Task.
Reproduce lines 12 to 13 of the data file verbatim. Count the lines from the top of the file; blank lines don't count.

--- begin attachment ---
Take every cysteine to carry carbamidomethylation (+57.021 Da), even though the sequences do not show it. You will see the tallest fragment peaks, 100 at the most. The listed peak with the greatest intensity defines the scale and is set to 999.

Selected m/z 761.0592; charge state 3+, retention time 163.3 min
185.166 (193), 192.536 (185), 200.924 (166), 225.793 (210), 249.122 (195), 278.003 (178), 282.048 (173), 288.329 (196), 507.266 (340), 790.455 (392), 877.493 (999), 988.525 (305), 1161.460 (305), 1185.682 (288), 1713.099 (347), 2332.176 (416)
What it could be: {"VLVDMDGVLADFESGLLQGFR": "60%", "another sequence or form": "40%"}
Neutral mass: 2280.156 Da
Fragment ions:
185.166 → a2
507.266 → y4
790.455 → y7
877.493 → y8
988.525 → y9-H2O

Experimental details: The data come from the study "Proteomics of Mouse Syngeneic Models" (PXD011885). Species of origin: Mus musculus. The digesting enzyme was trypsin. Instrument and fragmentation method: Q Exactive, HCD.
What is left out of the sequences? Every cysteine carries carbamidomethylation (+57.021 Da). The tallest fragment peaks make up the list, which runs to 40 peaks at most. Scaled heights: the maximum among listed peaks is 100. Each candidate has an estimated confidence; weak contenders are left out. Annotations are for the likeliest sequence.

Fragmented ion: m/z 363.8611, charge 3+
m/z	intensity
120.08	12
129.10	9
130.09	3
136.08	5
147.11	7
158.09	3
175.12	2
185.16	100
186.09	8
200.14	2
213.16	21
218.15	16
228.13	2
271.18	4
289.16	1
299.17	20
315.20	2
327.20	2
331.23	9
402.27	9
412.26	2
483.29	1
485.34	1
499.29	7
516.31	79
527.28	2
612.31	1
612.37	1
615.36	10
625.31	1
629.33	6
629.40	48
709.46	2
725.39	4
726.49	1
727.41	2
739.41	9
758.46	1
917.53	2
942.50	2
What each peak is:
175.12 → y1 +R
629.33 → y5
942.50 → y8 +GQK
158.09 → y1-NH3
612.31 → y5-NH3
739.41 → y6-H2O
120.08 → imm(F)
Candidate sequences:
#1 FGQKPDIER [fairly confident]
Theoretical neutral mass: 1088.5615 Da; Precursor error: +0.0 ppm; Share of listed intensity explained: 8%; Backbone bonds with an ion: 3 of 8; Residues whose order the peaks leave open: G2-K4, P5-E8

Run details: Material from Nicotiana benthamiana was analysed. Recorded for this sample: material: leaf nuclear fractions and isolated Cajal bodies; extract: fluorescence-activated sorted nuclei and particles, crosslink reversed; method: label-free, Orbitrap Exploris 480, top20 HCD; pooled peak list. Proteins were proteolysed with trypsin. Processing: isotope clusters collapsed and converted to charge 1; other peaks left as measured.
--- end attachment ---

Experimental details: The data come from the study "Proteomics of Mouse Syngeneic Models" (PXD011885). Species of origin: Mus musculus. The digesting enzyme was trypsin. Instrument and fragmentation method: Q Exactive, HCD.
What is left out of the sequences? Every cysteine carries carbamidomethylation (+57.021 Da). The tallest fragment peaks make up the list, which runs to 40 peaks at most. Scaled heights: the maximum among listed peaks is 100. Each candidate has an estimated confidence; weak contenders are left out. Annotations are for the likeliest sequence.